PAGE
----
What future are we creating?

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Tony Robertson University of Stirling, UK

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As I write this editorial on the morning of 14 November 2023, the Israeli bombardment of Gaza enters its 39th day. Lack of power, medical consumables, oxygen, food and water, not to mention the daily bombardments and fighting, have meant most of the hospitals in Gaza City and northern Gaza are no longer functioning. For example, in the Shifa Hospital, as of midnight, between 12 and 13 November, ‘600–650 inpatients, 200-500 staff, and 1,500 internally displaced persons were believed to have remained in the hospital. Among the patients at heightened risk of death were reportedly 36 babies in incubators and a number of kidney dialysis patients’ (OCHA, 2023a). The World Health Organization (WHO) has described the hospital as ‘nearly a cemetery’ (Slow, 2023). Some 11,000 people have been reported dead in Gaza since the conflict started, with over 27,000 injuries, reflecting 0.5% and 1.2% of the total population of 2.3 million. Further, 70% of Gazans, some 1.6 million people, have been internally displaced (OCHA, 2023b). Housing, food, water, sanitation, education and health are all severely impacted in this humanitarian crisis. Who knows what the situation will be like by the time you read this and when our January issue is published. What is happening in Gaza is heartbreaking, but also should not distract us from the other major conflicts and atrocities taking place in the likes of Syria, Yemen, the Democratic Republic of the Congo, Sudan and Ukraine (to name just a few). As we start to face up to the reality of climate change, conflicts over finite resources and inhabitable land will only escalate.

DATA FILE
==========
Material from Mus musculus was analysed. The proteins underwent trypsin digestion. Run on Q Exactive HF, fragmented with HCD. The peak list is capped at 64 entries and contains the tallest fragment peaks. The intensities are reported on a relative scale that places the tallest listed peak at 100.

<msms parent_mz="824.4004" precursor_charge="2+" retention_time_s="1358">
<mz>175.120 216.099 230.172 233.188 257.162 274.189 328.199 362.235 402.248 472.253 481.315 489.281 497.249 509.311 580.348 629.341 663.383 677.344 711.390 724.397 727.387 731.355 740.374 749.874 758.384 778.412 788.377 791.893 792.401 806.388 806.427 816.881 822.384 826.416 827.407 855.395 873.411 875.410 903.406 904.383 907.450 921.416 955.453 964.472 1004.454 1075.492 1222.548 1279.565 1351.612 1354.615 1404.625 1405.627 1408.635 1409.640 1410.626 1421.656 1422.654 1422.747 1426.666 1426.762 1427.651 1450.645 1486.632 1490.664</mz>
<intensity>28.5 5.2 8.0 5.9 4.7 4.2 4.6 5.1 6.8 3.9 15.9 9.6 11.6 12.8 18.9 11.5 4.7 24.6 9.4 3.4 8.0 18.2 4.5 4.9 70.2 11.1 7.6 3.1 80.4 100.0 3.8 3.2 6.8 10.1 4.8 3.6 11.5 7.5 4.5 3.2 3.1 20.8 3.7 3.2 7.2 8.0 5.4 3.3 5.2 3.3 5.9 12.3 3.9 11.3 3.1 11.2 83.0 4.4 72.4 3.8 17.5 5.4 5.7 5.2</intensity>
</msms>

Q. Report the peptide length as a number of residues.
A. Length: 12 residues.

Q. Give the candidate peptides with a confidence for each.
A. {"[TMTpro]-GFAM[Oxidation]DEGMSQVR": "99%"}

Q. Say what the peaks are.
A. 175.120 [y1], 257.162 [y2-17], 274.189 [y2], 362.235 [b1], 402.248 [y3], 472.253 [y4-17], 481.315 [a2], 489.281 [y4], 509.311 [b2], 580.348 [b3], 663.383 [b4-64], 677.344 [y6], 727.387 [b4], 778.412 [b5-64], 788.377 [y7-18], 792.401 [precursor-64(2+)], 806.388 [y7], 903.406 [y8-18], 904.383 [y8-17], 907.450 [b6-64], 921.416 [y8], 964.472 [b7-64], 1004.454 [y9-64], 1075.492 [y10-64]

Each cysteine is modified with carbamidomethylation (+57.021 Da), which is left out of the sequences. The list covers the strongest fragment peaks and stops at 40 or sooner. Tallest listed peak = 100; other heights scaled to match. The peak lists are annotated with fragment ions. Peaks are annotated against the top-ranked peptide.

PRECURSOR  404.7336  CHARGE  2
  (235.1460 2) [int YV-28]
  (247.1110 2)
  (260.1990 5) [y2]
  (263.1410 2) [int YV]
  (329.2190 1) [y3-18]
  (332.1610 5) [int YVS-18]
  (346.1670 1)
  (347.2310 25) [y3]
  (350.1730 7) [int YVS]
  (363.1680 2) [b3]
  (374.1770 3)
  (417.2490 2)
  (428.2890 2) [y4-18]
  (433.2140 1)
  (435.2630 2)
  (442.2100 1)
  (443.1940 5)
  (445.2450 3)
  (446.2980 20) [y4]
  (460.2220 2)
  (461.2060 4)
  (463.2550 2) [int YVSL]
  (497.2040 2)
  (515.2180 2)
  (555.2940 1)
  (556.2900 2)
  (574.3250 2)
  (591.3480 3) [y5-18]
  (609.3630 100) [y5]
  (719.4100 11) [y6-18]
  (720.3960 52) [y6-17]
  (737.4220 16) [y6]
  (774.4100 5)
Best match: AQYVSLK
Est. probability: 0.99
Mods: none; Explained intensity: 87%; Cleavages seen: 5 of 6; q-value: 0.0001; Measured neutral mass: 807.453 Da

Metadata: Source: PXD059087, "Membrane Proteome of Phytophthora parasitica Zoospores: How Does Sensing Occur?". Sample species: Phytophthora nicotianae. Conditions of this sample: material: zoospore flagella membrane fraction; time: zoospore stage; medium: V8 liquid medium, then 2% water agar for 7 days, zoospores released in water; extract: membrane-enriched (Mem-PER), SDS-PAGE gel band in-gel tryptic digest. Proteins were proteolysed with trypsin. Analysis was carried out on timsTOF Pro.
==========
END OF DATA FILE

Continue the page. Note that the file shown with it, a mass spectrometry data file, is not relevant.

It is hard to focus on the day-to-day tasks when so much trauma happens around us, although for many, myself included, we are sheltered from the worst of what is happening and will happen in the future. And the privileged position we find ourselves in, largely through dumb luck being born in the ‘right’ country and having been given the tools to succeed in our societies, must not be squandered. As academics, researchers, policy makers, practitioners and community members, it is our role and duty to create and promote a positive vision for the future, supported by evidence that shows the positive and negative influences of social circumstances across people’s lives and those that can be transferred between generations. Our January issue starts off with reflections on the role of the Society for Longitudinal Studies, LLCS and the wider academic field, led by a summary of the conversation that took place at the 2022 conference in Ohio with Rick Settersten, Dale Dannefer, Glen Elder, Jeylan Mortimer and Jessica Kelley reflecting on the work we do studying social change in people’s lives (Settersten et al, 2024). A reply follows by past SLLS president Dario Spini and current president Susan Morton on the role of SLLS in such uncertain times (Spini and Morton, 2024). We continue to make new inroads in our understandings, but we stand on the shoulders of others who have come before us laying the foundations for the work and thoughts we have. Like sampling records, we reimagine, re-envision and remix what has come before to create something new and unique, but grounded in knowledge from our teachers. A form of cultural archivism, a repository of knowledge found in the everyday that we reference to validate our thoughts and ideas about the world and pass onto the next generation.